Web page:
Wednesday, August 17, 2011
Avihay Dorfman (Tel Aviv) has posted The Society of Property on SSRN. Here's the abstract:
Property rights and duties, as it is often said, are good against the world, whereas contract rights and obligations apply more narrowly against specific others. The most basic question that arises in connection with this distinction is what accounts for the general scope that property rights and duties, unlike their contractual counterparts, share? Almost all the theories that have so far sought to address this question have emphasized the extrinsic circumstances - such as transaction costs or the normative priority of protecting property over contract rights. In that, these theories might be able to explain the general scope of application characteristic of property rights and duties, on the one hand, and the particular reach of contract rights and duties, on the other.
This starting point, however, implies the conclusion that property and contract rights and duties are, at best, quantitatively different, reflecting differences of degree, not of quality. More precisely, the source of the difference (whatever it is) does not originate in either property or contract, but rather lies outside both (for instance, in the costs of making and carrying out transactions concerning external objects).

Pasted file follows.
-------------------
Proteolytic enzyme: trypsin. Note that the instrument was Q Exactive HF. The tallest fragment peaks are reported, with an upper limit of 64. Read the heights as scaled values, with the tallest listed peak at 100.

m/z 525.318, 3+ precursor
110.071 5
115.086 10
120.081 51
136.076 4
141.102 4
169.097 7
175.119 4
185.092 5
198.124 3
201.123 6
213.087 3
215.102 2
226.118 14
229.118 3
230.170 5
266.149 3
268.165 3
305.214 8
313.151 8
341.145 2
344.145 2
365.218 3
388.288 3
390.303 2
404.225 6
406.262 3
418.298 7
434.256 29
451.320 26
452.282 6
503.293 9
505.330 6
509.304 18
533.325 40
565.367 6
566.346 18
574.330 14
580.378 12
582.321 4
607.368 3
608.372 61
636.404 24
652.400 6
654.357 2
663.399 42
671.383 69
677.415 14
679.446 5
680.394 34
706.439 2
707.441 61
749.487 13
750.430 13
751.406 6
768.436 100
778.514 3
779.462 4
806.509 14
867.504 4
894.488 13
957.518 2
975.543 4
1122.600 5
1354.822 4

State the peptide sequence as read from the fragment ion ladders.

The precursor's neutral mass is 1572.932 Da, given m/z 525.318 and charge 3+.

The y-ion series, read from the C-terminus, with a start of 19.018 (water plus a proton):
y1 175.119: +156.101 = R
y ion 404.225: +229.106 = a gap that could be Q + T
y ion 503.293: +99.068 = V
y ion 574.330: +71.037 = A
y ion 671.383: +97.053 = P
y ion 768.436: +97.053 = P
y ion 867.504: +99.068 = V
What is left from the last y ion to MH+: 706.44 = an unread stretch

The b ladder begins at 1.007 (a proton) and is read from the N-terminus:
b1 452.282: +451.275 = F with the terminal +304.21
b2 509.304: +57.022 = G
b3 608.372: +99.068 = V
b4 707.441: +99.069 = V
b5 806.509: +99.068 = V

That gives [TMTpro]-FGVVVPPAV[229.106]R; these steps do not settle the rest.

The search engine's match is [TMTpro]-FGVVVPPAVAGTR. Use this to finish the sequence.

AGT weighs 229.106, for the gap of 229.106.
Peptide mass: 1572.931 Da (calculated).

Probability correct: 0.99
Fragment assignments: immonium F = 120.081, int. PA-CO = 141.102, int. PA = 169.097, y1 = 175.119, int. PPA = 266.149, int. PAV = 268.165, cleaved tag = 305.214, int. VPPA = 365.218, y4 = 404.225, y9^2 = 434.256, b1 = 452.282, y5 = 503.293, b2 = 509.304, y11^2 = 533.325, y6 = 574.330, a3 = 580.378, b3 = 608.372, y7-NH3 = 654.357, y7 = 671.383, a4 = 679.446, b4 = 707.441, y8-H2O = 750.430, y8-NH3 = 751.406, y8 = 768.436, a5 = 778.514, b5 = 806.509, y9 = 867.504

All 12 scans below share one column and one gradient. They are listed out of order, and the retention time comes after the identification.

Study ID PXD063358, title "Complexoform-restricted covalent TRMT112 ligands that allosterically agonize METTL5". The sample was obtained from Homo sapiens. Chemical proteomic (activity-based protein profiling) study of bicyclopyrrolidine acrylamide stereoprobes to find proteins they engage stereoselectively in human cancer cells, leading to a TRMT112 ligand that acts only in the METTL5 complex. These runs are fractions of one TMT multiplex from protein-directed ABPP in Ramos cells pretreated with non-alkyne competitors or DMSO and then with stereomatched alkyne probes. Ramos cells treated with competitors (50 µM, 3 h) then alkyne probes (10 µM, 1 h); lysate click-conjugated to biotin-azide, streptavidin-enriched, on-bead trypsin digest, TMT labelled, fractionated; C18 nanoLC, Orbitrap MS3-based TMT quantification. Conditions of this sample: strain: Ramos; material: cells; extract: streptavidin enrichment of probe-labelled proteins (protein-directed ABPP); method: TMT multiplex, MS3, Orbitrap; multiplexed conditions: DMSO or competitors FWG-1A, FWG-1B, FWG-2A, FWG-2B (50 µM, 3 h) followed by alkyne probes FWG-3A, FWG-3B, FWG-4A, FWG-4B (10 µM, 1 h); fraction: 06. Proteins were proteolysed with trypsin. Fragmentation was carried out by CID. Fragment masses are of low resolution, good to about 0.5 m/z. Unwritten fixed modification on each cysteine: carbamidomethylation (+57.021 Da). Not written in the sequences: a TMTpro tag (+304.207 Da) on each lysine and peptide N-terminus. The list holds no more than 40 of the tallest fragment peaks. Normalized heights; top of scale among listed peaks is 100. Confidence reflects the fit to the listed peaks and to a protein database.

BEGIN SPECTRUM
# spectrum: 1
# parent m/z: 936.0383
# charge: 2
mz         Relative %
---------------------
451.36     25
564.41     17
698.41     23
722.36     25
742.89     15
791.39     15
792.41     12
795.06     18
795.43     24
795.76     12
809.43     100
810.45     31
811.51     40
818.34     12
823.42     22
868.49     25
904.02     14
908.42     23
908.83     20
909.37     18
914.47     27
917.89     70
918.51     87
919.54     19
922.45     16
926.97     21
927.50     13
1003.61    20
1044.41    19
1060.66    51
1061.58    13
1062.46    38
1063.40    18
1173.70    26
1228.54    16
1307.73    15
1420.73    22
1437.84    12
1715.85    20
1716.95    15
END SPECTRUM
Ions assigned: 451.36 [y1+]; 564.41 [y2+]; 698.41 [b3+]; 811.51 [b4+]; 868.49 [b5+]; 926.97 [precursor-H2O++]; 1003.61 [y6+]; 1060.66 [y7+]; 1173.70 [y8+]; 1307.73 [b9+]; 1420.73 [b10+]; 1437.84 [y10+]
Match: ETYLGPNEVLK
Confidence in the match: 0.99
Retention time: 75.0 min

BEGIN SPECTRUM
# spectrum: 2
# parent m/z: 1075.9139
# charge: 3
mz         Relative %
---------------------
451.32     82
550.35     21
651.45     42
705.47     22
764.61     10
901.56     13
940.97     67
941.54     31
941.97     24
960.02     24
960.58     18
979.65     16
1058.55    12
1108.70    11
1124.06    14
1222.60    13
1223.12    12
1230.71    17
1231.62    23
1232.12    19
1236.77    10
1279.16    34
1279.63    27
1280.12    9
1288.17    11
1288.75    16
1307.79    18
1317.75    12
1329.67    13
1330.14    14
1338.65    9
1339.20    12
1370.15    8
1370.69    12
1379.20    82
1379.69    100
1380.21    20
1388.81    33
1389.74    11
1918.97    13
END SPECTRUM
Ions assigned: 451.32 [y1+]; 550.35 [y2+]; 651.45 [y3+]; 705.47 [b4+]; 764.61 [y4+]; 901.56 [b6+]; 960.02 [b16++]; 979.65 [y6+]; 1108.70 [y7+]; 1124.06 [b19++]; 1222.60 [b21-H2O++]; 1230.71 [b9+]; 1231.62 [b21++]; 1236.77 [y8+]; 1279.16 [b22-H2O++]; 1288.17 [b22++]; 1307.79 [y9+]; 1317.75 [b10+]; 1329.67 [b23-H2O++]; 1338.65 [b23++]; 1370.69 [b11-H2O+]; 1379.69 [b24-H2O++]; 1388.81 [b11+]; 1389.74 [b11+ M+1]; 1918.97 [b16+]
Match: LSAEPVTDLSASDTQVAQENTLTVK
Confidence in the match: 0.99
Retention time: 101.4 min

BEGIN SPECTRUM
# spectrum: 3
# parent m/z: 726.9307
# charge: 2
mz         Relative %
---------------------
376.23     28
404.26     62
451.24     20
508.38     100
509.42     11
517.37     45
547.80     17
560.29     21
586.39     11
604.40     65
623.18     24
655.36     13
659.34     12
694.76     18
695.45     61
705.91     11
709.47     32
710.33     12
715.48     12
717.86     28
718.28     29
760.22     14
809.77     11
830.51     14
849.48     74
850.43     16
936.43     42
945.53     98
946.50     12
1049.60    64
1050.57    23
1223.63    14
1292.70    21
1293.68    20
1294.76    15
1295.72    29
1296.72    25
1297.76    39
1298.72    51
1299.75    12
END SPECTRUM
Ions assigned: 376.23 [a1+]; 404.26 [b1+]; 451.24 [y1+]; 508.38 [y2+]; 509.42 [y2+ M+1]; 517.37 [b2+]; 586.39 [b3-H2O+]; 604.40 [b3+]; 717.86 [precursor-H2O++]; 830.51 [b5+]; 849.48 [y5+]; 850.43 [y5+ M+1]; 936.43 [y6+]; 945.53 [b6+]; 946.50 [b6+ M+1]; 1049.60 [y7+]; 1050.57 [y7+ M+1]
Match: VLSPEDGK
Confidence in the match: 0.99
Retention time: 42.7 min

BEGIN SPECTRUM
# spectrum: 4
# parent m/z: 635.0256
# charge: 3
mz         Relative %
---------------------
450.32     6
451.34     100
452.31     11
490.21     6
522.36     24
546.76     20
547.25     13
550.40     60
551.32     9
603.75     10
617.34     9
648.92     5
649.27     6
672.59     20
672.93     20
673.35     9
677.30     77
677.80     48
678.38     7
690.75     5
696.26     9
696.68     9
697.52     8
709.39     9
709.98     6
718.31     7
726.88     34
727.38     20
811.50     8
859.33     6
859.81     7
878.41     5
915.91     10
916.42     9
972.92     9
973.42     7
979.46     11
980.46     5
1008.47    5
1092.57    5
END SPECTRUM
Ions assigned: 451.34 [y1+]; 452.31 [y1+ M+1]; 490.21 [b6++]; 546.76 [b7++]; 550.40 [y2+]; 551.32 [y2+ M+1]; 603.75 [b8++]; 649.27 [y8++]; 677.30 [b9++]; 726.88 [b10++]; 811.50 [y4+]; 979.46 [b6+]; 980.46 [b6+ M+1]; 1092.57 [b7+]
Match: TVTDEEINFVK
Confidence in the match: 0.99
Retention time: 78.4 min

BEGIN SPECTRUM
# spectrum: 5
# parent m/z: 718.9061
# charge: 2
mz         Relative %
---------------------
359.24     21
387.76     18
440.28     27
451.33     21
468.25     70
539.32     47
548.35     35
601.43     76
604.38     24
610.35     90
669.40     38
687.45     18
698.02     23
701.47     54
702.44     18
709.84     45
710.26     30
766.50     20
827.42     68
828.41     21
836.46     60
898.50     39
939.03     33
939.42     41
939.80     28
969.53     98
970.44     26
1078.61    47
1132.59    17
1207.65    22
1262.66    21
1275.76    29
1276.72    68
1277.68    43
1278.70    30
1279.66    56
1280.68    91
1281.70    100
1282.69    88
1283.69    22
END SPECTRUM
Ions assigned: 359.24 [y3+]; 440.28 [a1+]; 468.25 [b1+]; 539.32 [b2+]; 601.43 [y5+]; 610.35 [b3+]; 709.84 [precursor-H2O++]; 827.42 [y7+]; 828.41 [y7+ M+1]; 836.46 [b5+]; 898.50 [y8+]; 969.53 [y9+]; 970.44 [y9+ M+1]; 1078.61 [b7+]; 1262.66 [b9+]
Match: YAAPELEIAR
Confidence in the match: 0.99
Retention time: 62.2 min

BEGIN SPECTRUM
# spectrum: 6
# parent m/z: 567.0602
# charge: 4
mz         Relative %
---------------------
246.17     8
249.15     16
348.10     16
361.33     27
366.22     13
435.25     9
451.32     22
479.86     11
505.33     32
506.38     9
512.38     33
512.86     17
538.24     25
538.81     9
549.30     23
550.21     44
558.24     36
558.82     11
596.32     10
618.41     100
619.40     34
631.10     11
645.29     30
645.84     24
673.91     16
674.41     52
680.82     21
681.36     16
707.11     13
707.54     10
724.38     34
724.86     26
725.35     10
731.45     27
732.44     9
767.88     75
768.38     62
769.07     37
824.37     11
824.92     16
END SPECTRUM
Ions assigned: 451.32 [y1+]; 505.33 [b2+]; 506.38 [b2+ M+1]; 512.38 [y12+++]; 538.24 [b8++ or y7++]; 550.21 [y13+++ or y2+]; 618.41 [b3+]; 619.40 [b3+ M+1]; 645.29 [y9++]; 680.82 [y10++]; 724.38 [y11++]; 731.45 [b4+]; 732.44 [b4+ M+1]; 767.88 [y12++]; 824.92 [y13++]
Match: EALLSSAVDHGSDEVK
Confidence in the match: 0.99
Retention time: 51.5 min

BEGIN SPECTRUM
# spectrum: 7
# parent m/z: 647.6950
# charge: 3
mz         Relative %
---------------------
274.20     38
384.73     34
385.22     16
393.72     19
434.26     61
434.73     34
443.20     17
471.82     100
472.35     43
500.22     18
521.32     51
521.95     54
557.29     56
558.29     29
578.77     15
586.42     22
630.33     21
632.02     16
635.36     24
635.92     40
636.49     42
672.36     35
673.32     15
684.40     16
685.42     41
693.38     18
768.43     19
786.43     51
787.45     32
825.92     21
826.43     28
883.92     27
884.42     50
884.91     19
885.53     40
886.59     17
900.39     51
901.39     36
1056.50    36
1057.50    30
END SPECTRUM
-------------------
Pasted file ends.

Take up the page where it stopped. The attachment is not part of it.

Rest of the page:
Although this approach is perfectly sound as far as it goes, it does not go far enough. In particular, it fails to consider whether the general scope of property rights and duties is, in fact, a side effect of the special structure of property (vis-à-vis contract). Indeed, this possibility can be found once it is sought in the distinctive form of social coordination that property takes. On the account I shall develop, property is a framework of coordination in which participants approach the resolution of their competing claims (such as for use of and access to an object) together. In this way, property turns coordination itself into a form of respectful recognition among persons, quite apart from the functions it serves (such as promoting efficiency or sustaining freedom). This is, I argue, because the duties that arise in connection with a system of property take a categorically social form - that is, they can engender interactions of respect and recognition between persons simply in virtue of their being persons. Duties originating in a contractual interaction, by contrast, may (at best) take a hypothetically social form - that is, they may (arguably) establish relations of respect and recognition in which being a person as such is never sufficient for these relations to get going. This formal way of distinguishing between property and contract obligations lies at the center of the characterization of the duties in question that I shall pursue in these pages. Moreover, and perhaps more dramatically, this characterization provides the necessary normative resources to elaborate on their normativity - I shall argue that property, unlike contract, expresses the categorical value of regarding others as free and equal persons (at least in the sphere of action onto which property maps).